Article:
If you have been in education circles for any significant amount of time, then you are probably familiar with the charter school network KIPP. There are over 200 KIPP schools, servicing around 100,000 students. Their slogan “Work hard. Be nice.” is just as ubiquitous as the schools themselves. It is even the namesake of the book about the school and its founders. Recently, the nation’s largest charter school network has decided to drop its iconic slogan.
KIPP announced that they were dropping the slogan due to what it implies:
We are retiring ‘Work hard. Be nice.’ as KIPP’s national slogan; it ignores the significant effort required to dismantle systemic racism, places value on being compliant and submissive, supports the illusion of meritocracy, and does not align with our vision of students being free to create the future they want.
This of course comes on the heels of the fallout of the George Floyd protests. With the advent of the protests, companies have been making lots of changes. As an inner-city teacher, this particular change hits me in two ways:
Another superficial change that nobody asked for by a company pandering to people of color due to the current racial tension in the country.
A long overdue change that is only the beginning of a long journey to true racial equality within the organization.
In regard to my first thought: I had honestly never had a problem with the slogan. Don’t get me wrong; I have heard and seen the recent discussions around all of the ed-reform jargon like “achievement gap” and “grit.” I don’t necessarily disagree with the arguments but it also doesn’t rise to the level of issues that I would care about either. This is particularly the case with the slogan “Work hard. Be nice.” I suppose I could see how it would imply a meritocracy that doesn’t exist, but I don’t inherently have an issue with trying to instill the values of hard work and being nice.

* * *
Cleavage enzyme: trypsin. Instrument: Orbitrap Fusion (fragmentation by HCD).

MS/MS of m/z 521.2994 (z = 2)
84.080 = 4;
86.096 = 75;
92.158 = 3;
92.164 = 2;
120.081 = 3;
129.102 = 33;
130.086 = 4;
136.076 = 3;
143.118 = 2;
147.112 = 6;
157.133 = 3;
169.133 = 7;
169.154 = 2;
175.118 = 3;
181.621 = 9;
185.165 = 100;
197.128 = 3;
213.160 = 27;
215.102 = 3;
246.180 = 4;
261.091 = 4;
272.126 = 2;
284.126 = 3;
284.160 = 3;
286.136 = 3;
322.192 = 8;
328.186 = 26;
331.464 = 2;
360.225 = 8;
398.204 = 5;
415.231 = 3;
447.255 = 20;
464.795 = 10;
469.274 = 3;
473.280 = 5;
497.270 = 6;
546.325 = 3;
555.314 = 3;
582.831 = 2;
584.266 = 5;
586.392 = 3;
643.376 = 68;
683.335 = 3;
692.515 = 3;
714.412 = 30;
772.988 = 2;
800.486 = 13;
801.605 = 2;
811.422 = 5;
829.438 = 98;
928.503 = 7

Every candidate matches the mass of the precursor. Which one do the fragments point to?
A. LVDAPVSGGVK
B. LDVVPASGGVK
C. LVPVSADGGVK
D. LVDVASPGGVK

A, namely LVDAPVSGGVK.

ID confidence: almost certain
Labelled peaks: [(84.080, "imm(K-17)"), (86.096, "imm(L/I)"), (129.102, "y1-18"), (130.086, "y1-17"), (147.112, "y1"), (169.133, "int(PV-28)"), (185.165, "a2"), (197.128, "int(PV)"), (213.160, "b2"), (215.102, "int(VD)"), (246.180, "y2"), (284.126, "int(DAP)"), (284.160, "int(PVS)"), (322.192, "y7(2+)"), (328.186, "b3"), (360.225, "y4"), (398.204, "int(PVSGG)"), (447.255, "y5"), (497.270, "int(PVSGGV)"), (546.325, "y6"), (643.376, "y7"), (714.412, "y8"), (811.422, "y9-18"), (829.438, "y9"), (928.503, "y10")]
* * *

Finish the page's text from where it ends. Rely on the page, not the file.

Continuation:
On the other end if we are to interpret the slogan not just for what it says but also what it might imply then simply removing the slogan is not even remotely enough. If you can pick apart a seemingly benign slogan to this level of depth in pursuit of equality, then the same is doubly true of policies and practices which are far more important.
To be fair KIPP has acknowledged the latter. They announced five other policy, practices, and goals aligned to racial equity in the same message they announced the slogan change. These other changes included actions like creating Senior Equity Officers and re-evaluating discipline practices. This is all a step in the right direction.
I don’t know what I think about KIPP dropping the slogan. In my mind, it occupies the weird space of things I logically understand but still wouldn’t care enough about to act upon, especially because I typically see companies do things like this not as a precursor to serious equity introspection but as an alternative to serious racial introspection. To KIPP’s credit, they are pledging not to that.
Either way, when I think about things I want to fix at schools the slogan on the letterhead rarely comes to mind. I’m not opposed to changing it, but let’s make sure that’s not all we are doing.